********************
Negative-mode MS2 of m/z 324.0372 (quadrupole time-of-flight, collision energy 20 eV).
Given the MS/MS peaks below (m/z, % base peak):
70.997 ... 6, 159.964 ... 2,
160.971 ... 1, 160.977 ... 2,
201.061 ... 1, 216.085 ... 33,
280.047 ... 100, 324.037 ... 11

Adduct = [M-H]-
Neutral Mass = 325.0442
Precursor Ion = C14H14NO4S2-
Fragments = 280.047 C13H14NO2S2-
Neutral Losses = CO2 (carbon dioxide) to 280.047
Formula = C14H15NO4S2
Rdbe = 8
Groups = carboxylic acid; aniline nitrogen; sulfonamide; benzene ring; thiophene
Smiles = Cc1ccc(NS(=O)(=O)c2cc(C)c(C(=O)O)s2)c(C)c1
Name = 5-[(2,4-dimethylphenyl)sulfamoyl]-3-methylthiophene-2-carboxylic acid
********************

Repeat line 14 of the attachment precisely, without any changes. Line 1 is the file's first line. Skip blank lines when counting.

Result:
Groups = carboxylic acid; aniline nitrogen; sulfonamide; benzene ring; thiophene